Amidst all the spam, porn, stupid cat videos, and Facebook Scrabble addictions, every so often there is a happy Internet story. This is one of them.
When I was in Israel in late 2011 working on a book about the Technion, I took some tourist snapshots of close-ups of the Kotel, the Western Wall in Jerusalem. I liked the different textures of the stone, the irregularities amidst the rectangular blocks. I liked the visual parallels between the stones of the Kotel and the stone houses of Palestinian East Jerusalem. You might vaguely remember: I posted one of my Kotel snapshots here.
Then, about six months ago, I got a message out of the blue from some Israeli designer or design student who said he liked the photo, and could he use it?
Of course. I was delighted that someone had noticed my photo, and gratified that he had the courtesy to ask permission. I sent him my highest-res version, asked him to credit me in whatever project came out of this, and promptly forgot about it. I pictured some kind of abstract collage or installation. Actually, I didn’t picture much of anything.
Then yesterday Sam told me there was a package on the porch. I opened it up and was amazed to see:
It’s my Kotel photo, turned into a magnetic metal note board! The kind of thing you’d hang in the kitchen and post notes like “buy milk.”
It’s ingenious and gorgeous. To my surprise, my snapshot blew up with good clarity. I also thought of a use going beyond household notes — a kind of personal prayer board. Like the real Kotel, you could post notes on it of your greatest yearnings. “Help me find a way to resolve this plot problem in my novel.” “Help Aunt Edith fight off her cancer.” “Give me the courage to change jobs.”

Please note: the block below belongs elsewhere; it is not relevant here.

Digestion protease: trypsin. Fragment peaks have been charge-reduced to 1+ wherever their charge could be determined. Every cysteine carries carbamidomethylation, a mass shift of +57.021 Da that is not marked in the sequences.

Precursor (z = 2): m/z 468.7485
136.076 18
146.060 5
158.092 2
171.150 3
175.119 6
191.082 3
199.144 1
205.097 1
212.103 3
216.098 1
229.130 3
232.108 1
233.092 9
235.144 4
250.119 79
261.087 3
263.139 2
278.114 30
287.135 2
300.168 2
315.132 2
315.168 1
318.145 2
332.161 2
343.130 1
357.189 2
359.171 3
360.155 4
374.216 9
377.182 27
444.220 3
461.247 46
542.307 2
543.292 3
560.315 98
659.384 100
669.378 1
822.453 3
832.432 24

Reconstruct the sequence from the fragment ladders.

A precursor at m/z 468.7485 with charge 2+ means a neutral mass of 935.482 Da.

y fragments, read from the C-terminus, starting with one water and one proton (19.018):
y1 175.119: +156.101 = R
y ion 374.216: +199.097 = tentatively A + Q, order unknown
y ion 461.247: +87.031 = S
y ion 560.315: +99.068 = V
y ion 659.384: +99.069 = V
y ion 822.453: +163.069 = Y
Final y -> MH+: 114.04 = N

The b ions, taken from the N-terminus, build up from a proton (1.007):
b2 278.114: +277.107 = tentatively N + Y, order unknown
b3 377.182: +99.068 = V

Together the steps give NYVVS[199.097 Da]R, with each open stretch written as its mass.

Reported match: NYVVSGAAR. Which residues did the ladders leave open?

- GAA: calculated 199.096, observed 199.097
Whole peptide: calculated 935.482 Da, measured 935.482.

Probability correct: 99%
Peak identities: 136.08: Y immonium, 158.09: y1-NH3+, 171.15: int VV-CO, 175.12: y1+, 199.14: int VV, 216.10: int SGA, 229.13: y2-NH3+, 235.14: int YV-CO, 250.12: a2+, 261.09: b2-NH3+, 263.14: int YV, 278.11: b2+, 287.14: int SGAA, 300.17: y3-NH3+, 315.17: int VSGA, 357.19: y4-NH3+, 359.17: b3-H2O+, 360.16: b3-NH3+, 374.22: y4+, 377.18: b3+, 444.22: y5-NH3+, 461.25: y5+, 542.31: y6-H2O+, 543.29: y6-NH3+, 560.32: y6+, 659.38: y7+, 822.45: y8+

I don’t believe in a God who reads notes on a magnetic bulletin board any more than I do in a God who reads notes stuck in an ancient wall, but I do think it is a ritual that can focus the mind and bring peace, determination or clarity. Seriously. I am thinking of hanging it in my study as a tool to help myself solve fiction writing problems.
In any case, the designer, Shaul Mualem, has a Jerusalem studio called Yahli Design that specializes in products that “blend traditional Jewish elements with modern ones.” You can find his online store on Etsy, including the Kotel note board for $26.50.
I know some people might say, “Hey, he’s making money off of your photo! Why didn’t you ask for payment?” but I couldn’t care less about payment. I hope he sells a gazillion note boards. I’m just delighted with the whole episode: A photo I took for fun is discovered by someone on the other side of the world. He makes an ingenious and useful product out of it. Unlike the vast majority of Internet surfers, he even asks permission to use it and credits me for the photo! And then follows up with a thank-you gift that might help my own creative process.
And then there’s what Sam said when he saw the note board, referring to the continuing arrests of women who try to pray at the actual Kotel in Jerusalem:
At least they can’t stop you from praying at this one.